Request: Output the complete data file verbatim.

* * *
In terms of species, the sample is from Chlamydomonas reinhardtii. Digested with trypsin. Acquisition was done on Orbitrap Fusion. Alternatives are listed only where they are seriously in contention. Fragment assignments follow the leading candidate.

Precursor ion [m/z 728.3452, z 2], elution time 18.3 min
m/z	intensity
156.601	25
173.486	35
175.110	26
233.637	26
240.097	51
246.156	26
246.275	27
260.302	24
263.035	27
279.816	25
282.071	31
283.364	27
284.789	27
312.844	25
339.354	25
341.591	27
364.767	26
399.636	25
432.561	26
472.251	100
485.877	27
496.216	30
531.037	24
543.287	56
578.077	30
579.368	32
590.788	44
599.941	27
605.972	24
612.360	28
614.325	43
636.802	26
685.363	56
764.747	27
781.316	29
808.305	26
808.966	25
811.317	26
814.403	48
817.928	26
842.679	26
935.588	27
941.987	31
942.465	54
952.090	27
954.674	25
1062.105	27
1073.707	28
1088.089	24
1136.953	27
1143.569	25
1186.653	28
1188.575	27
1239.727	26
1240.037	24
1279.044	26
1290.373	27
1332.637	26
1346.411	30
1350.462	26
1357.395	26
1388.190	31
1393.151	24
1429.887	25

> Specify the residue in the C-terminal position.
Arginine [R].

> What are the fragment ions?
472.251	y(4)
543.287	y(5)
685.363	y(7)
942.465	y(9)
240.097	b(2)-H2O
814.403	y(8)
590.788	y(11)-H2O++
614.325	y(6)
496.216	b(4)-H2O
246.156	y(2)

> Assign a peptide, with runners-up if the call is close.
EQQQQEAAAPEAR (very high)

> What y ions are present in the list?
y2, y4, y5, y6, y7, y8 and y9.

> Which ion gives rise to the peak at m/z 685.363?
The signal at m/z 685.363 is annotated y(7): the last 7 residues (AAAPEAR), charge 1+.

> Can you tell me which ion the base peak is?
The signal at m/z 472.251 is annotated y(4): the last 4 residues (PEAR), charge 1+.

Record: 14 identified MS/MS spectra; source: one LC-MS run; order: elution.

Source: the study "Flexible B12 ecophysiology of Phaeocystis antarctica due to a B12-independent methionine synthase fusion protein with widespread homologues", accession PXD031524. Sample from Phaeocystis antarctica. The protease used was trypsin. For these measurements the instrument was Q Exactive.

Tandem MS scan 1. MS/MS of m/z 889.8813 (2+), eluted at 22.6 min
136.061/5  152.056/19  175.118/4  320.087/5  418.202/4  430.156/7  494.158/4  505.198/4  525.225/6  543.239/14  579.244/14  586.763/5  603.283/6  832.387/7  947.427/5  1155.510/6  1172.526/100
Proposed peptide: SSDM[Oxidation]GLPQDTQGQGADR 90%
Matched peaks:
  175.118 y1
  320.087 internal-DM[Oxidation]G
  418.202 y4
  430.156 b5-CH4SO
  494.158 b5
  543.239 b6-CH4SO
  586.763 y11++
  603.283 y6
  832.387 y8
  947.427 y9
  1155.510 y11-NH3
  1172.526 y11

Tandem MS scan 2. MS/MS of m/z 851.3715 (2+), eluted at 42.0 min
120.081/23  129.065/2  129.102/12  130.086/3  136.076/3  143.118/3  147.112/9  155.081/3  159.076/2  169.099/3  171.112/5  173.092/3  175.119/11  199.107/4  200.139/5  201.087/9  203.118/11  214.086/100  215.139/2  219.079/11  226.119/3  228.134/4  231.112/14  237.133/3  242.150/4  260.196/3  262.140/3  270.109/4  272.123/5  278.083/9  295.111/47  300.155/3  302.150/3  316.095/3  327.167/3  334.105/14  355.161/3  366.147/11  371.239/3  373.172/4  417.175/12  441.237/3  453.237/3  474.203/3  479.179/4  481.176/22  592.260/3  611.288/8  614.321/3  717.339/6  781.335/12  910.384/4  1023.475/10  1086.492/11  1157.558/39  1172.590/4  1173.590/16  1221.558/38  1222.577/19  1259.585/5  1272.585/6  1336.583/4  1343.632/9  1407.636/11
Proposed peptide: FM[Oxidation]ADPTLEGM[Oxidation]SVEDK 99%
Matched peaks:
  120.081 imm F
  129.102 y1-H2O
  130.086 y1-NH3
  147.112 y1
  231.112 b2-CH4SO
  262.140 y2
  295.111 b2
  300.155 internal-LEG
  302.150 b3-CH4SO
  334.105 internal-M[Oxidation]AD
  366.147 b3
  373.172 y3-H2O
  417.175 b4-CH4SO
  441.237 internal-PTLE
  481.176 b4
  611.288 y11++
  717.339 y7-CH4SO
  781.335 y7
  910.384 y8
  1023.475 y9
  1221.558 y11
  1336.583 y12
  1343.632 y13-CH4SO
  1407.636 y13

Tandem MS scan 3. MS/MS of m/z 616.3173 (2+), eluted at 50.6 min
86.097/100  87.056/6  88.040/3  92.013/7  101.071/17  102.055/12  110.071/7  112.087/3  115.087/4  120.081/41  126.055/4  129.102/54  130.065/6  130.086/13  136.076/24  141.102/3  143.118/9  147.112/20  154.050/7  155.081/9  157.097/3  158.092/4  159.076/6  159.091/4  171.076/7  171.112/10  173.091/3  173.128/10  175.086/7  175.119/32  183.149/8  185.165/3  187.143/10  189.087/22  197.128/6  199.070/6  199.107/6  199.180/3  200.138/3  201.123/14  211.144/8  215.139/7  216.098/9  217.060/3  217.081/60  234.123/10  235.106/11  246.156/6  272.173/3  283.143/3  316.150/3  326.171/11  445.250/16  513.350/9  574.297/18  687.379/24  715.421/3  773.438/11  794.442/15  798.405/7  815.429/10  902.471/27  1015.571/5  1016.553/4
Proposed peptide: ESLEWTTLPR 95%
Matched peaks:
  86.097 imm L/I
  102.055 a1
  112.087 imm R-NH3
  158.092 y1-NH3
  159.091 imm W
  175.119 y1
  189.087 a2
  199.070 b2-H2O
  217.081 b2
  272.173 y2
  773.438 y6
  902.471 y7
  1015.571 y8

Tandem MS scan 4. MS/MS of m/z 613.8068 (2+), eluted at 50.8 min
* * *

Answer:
In terms of species, the sample is from Chlamydomonas reinhardtii. Digested with trypsin. Acquisition was done on Orbitrap Fusion. Alternatives are listed only where they are seriously in contention. Fragment assignments follow the leading candidate.

Precursor ion [m/z 728.3452, z 2], elution time 18.3 min
m/z	intensity
156.601	25
173.486	35
175.110	26
233.637	26
240.097	51
246.156	26
246.275	27
260.302	24
263.035	27
279.816	25
282.071	31
283.364	27
284.789	27
312.844	25
339.354	25
341.591	27
364.767	26
399.636	25
432.561	26
472.251	100
485.877	27
496.216	30
531.037	24
543.287	56
578.077	30
579.368	32
590.788	44
599.941	27
605.972	24
612.360	28
614.325	43
636.802	26
685.363	56
764.747	27
781.316	29
808.305	26
808.966	25
811.317	26
814.403	48
817.928	26
842.679	26
935.588	27
941.987	31
942.465	54
952.090	27
954.674	25
1062.105	27
1073.707	28
1088.089	24
1136.953	27
1143.569	25
1186.653	28
1188.575	27
1239.727	26
1240.037	24
1279.044	26
1290.373	27
1332.637	26
1346.411	30
1350.462	26
1357.395	26
1388.190	31
1393.151	24
1429.887	25

> Specify the residue in the C-terminal position.
Arginine [R].

> What are the fragment ions?
472.251	y(4)
543.287	y(5)
685.363	y(7)
942.465	y(9)
240.097	b(2)-H2O
814.403	y(8)
590.788	y(11)-H2O++
614.325	y(6)
496.216	b(4)-H2O
246.156	y(2)

> Assign a peptide, with runners-up if the call is close.
EQQQQEAAAPEAR (very high)

> What y ions are present in the list?
y2, y4, y5, y6, y7, y8 and y9.

> Which ion gives rise to the peak at m/z 685.363?
The signal at m/z 685.363 is annotated y(7): the last 7 residues (AAAPEAR), charge 1+.

> Can you tell me which ion the base peak is?
The signal at m/z 472.251 is annotated y(4): the last 4 residues (PEAR), charge 1+.

Record: 14 identified MS/MS spectra; source: one LC-MS run; order: elution.

Source: the study "Flexible B12 ecophysiology of Phaeocystis antarctica due to a B12-independent methionine synthase fusion protein with widespread homologues", accession PXD031524. Sample from Phaeocystis antarctica. The protease used was trypsin. For these measurements the instrument was Q Exactive.

Tandem MS scan 1. MS/MS of m/z 889.8813 (2+), eluted at 22.6 min
136.061/5  152.056/19  175.118/4  320.087/5  418.202/4  430.156/7  494.158/4  505.198/4  525.225/6  543.239/14  579.244/14  586.763/5  603.283/6  832.387/7  947.427/5  1155.510/6  1172.526/100
Proposed peptide: SSDM[Oxidation]GLPQDTQGQGADR 90%
Matched peaks:
  175.118 y1
  320.087 internal-DM[Oxidation]G
  418.202 y4
  430.156 b5-CH4SO
  494.158 b5
  543.239 b6-CH4SO
  586.763 y11++
  603.283 y6
  832.387 y8
  947.427 y9
  1155.510 y11-NH3
  1172.526 y11

Tandem MS scan 2. MS/MS of m/z 851.3715 (2+), eluted at 42.0 min
120.081/23  129.065/2  129.102/12  130.086/3  136.076/3  143.118/3  147.112/9  155.081/3  159.076/2  169.099/3  171.112/5  173.092/3  175.119/11  199.107/4  200.139/5  201.087/9  203.118/11  214.086/100  215.139/2  219.079/11  226.119/3  228.134/4  231.112/14  237.133/3  242.150/4  260.196/3  262.140/3  270.109/4  272.123/5  278.083/9  295.111/47  300.155/3  302.150/3  316.095/3  327.167/3  334.105/14  355.161/3  366.147/11  371.239/3  373.172/4  417.175/12  441.237/3  453.237/3  474.203/3  479.179/4  481.176/22  592.260/3  611.288/8  614.321/3  717.339/6  781.335/12  910.384/4  1023.475/10  1086.492/11  1157.558/39  1172.590/4  1173.590/16  1221.558/38  1222.577/19  1259.585/5  1272.585/6  1336.583/4  1343.632/9  1407.636/11
Proposed peptide: FM[Oxidation]ADPTLEGM[Oxidation]SVEDK 99%
Matched peaks:
  120.081 imm F
  129.102 y1-H2O
  130.086 y1-NH3
  147.112 y1
  231.112 b2-CH4SO
  262.140 y2
  295.111 b2
  300.155 internal-LEG
  302.150 b3-CH4SO
  334.105 internal-M[Oxidation]AD
  366.147 b3
  373.172 y3-H2O
  417.175 b4-CH4SO
  441.237 internal-PTLE
  481.176 b4
  611.288 y11++
  717.339 y7-CH4SO
  781.335 y7
  910.384 y8
  1023.475 y9
  1221.558 y11
  1336.583 y12
  1343.632 y13-CH4SO
  1407.636 y13

Tandem MS scan 3. MS/MS of m/z 616.3173 (2+), eluted at 50.6 min
86.097/100  87.056/6  88.040/3  92.013/7  101.071/17  102.055/12  110.071/7  112.087/3  115.087/4  120.081/41  126.055/4  129.102/54  130.065/6  130.086/13  136.076/24  141.102/3  143.118/9  147.112/20  154.050/7  155.081/9  157.097/3  158.092/4  159.076/6  159.091/4  171.076/7  171.112/10  173.091/3  173.128/10  175.086/7  175.119/32  183.149/8  185.165/3  187.143/10  189.087/22  197.128/6  199.070/6  199.107/6  199.180/3  200.138/3  201.123/14  211.144/8  215.139/7  216.098/9  217.060/3  217.081/60  234.123/10  235.106/11  246.156/6  272.173/3  283.143/3  316.150/3  326.171/11  445.250/16  513.350/9  574.297/18  687.379/24  715.421/3  773.438/11  794.442/15  798.405/7  815.429/10  902.471/27  1015.571/5  1016.553/4
Proposed peptide: ESLEWTTLPR 95%
Matched peaks:
  86.097 imm L/I
  102.055 a1
  112.087 imm R-NH3
  158.092 y1-NH3
  159.091 imm W
  175.119 y1
  189.087 a2
  199.070 b2-H2O
  217.081 b2
  272.173 y2
  773.438 y6
  902.471 y7
  1015.571 y8

Tandem MS scan 4. MS/MS of m/z 613.8068 (2+), eluted at 50.8 min